We have essentially two strands of work in the WTO: on the one hand, the proposal from a number of like-minded members (Ottawa Group) for a Trade and Health Initiative. On the other hand, the specific debate on intellectual property issues related to the proposal by India, South Africa and others to waive the Agreement on Trade-Related Aspects of Intellectual Property Rights (TRIPS) and the recent EU proposal on optimising the use of licencing flexibilities provided in the TRIPS agreement. It is now time to work on all of these issues with urgency for a final comprehensive solution on health.

More concretely, the co-sponsors of the Ottawa group Declaration on Trade and Health are discussing, in particular, trade facilitation and production expansion through collaboration. As the vaccine production scale-up is related also to a smooth functioning of the supply chain, the EU proposed that this aspect is also discussed in the context of the Declaration on Trade and Health. The intention is to revise the current draft Declaration and to incorporate elements of the EU’s Communication to the WTO General Council. At the same time, the intellectual property strand is being dealt with in the TRIPS Council. Our objective is that these strands of work form a basis for a general understanding on health in the WTO General Council, at the upcoming WTO 12th Ministerial Conference.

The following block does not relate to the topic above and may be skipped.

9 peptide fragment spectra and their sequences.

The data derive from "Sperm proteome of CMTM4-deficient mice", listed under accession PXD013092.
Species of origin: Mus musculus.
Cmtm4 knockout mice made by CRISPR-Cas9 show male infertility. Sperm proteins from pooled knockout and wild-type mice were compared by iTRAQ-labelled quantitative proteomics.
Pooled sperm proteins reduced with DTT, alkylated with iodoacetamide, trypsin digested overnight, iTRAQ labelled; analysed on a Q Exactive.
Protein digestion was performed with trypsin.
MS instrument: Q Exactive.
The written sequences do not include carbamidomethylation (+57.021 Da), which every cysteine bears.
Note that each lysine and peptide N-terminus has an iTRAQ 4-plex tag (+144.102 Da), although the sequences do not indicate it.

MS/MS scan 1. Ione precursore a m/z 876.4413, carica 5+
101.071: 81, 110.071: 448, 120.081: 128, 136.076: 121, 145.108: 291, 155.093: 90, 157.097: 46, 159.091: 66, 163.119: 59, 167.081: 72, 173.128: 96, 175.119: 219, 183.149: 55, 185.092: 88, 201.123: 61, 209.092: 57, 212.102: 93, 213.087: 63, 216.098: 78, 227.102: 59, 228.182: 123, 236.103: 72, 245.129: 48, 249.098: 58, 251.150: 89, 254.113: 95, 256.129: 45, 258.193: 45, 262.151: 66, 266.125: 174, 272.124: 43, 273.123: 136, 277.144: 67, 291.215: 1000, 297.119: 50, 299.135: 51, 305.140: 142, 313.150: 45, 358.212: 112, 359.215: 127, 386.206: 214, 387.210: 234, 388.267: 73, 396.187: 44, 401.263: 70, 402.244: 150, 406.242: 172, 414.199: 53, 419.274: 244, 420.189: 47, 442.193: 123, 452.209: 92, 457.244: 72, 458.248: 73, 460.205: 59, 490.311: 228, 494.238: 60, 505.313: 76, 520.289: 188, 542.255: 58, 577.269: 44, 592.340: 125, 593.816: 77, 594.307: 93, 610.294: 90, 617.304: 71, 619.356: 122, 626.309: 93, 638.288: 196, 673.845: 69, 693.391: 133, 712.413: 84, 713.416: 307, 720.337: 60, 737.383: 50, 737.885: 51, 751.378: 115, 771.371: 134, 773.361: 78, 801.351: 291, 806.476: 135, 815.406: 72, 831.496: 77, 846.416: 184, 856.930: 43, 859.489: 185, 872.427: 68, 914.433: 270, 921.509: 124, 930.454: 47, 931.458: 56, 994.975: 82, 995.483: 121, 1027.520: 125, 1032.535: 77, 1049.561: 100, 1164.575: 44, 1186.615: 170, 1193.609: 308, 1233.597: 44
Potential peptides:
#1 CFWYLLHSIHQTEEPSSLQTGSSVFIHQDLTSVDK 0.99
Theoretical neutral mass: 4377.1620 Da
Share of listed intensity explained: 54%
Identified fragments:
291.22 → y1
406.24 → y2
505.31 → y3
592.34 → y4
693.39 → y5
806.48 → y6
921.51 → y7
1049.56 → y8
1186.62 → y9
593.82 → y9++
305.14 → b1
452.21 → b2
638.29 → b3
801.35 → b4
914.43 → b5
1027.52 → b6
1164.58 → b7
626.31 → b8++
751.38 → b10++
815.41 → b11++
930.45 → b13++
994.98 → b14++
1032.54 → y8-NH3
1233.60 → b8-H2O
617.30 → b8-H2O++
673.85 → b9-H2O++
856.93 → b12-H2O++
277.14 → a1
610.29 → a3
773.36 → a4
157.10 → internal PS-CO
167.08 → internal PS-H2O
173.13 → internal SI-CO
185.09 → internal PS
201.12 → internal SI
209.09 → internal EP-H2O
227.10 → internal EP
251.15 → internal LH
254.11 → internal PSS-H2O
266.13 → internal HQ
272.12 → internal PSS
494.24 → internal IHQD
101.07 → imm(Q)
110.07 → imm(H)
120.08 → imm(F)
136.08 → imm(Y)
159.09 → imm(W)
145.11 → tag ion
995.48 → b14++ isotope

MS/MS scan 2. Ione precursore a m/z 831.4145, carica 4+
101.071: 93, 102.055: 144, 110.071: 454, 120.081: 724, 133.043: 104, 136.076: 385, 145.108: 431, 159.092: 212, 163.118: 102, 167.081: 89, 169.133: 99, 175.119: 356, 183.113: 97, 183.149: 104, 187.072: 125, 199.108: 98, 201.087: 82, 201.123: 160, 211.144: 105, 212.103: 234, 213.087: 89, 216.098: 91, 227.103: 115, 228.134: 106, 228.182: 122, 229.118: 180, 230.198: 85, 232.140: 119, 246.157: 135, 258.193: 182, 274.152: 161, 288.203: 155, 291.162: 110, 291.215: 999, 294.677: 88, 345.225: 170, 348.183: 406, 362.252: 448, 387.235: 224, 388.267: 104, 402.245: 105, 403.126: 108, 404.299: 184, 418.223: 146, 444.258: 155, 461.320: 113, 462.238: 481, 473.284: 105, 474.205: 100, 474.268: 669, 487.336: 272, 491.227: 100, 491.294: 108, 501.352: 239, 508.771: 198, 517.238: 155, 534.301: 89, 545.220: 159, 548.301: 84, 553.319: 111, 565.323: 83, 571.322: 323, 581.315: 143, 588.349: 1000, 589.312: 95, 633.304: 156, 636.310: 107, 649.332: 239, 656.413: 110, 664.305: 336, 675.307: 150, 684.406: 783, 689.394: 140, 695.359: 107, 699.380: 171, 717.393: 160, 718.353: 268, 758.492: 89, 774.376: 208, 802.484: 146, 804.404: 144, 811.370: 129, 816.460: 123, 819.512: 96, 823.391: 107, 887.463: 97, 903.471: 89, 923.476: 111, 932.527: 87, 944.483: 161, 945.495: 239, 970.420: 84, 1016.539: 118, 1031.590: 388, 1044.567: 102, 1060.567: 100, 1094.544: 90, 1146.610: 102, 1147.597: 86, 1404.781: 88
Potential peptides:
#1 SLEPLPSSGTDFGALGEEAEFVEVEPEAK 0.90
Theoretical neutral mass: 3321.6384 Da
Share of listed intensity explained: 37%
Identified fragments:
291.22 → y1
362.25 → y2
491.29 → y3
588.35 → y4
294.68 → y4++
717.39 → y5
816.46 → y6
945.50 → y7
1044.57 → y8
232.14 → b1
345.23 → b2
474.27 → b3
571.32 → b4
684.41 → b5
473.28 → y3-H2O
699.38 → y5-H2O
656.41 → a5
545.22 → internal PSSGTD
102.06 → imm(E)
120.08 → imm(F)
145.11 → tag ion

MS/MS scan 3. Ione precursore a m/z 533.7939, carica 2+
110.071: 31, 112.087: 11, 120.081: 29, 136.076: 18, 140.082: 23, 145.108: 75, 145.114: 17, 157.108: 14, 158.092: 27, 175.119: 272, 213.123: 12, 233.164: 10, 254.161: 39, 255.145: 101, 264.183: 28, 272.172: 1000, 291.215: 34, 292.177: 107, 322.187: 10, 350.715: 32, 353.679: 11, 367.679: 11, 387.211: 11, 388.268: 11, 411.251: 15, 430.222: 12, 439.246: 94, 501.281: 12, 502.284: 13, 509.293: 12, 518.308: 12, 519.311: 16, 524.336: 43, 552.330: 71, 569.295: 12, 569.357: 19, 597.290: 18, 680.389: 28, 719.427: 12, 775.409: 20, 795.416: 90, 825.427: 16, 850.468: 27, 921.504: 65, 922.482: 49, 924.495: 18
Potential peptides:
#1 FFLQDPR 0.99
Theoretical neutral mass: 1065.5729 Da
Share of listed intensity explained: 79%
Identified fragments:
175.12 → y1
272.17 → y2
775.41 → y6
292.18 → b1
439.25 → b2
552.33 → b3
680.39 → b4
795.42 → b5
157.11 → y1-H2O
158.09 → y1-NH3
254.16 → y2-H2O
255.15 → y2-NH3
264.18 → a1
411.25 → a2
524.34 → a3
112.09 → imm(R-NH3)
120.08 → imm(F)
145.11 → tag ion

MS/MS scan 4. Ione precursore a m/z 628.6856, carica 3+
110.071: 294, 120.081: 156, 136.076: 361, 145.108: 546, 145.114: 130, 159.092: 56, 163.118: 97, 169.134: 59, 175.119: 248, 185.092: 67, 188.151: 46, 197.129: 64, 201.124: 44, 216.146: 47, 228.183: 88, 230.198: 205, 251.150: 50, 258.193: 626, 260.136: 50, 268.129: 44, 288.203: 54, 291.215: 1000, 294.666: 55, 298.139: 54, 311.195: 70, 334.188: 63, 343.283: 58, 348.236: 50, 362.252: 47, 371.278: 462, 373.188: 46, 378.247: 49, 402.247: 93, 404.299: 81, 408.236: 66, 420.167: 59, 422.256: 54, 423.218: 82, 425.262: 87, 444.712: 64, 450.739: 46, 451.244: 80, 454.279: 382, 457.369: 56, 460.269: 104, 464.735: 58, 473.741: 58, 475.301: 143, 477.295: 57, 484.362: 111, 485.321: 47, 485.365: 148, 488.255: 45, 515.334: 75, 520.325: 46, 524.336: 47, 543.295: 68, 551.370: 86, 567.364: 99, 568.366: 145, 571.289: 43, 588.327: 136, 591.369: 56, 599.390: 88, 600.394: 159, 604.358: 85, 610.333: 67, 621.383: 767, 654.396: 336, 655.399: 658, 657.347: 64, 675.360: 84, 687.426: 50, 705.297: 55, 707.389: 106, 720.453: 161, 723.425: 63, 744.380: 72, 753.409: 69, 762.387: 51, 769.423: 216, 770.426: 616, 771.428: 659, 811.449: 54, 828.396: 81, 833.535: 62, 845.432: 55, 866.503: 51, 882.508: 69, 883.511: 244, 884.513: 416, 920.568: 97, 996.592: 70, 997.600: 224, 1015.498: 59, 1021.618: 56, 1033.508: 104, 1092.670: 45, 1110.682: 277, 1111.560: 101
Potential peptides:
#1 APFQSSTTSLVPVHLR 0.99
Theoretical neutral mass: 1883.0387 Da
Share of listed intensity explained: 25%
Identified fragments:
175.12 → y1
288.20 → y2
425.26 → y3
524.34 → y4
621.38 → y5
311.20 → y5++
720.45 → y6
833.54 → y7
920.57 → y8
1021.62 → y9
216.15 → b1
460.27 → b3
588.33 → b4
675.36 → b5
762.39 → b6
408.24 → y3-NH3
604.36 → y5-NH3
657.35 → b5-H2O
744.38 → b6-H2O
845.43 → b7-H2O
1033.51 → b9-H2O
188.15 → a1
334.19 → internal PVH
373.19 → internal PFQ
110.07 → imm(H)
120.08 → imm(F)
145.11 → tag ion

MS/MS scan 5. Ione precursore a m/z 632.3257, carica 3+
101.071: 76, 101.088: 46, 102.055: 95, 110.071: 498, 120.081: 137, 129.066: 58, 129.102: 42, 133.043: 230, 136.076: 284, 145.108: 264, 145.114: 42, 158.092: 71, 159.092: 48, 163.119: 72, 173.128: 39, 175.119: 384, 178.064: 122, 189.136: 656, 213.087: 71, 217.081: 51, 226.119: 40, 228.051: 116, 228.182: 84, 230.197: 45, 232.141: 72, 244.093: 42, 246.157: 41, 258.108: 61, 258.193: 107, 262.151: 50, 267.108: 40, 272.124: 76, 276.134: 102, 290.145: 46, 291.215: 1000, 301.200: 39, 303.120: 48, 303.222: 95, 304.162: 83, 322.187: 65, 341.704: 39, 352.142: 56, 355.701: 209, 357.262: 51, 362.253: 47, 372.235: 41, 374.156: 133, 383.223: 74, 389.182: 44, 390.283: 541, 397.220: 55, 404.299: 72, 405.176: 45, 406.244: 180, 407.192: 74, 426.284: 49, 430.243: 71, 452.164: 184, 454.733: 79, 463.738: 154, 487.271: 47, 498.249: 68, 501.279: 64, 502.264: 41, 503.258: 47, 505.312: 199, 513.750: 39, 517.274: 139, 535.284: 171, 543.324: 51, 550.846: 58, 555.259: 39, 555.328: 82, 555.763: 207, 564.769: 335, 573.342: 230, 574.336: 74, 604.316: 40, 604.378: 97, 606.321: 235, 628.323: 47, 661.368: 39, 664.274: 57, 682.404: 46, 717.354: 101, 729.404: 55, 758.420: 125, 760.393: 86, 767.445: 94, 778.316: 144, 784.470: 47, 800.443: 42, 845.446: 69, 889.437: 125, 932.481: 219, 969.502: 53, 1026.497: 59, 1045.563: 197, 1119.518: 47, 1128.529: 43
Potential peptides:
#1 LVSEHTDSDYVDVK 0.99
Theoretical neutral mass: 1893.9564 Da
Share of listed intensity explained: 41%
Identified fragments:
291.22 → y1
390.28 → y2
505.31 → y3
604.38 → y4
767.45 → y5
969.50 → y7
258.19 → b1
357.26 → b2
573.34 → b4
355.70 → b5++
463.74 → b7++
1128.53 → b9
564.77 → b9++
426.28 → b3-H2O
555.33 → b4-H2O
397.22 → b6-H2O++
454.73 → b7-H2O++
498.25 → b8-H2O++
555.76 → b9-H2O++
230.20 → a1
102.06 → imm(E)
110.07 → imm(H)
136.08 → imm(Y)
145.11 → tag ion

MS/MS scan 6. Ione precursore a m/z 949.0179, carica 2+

PP: The EU proposal to the TRIPS Council has focused a lot on compulsory licensing. What is the EU’s position on other aspects of  the South Africa-India proposal including on copyrights and trade secrets as barriers to equitable access?

Machado: The EU proposes to the WTO a comprehensive approach addressing trade issues related to the actual bottlenecks that affect the manufacturing speed and the fair supply of vaccines and medicines in the current pandemic. The component on compulsory licensing as proposed for discussion at the TRIPS Council is thus only one element of this comprehensive approach. We consider that intellectual property plays an important role as an enabler that contributes to our overall objective of ramping up production of COVID-19 vaccines and medicines. However, it is not and should not be a barrier to achieve this objective. We have been clear that in a global emergency like this pandemic, if voluntary licensing fails, compulsory licensing is a legitimate tool to scale up production. This is why we propose to clarify and simplify the use of compulsory licensing in times of a pandemic.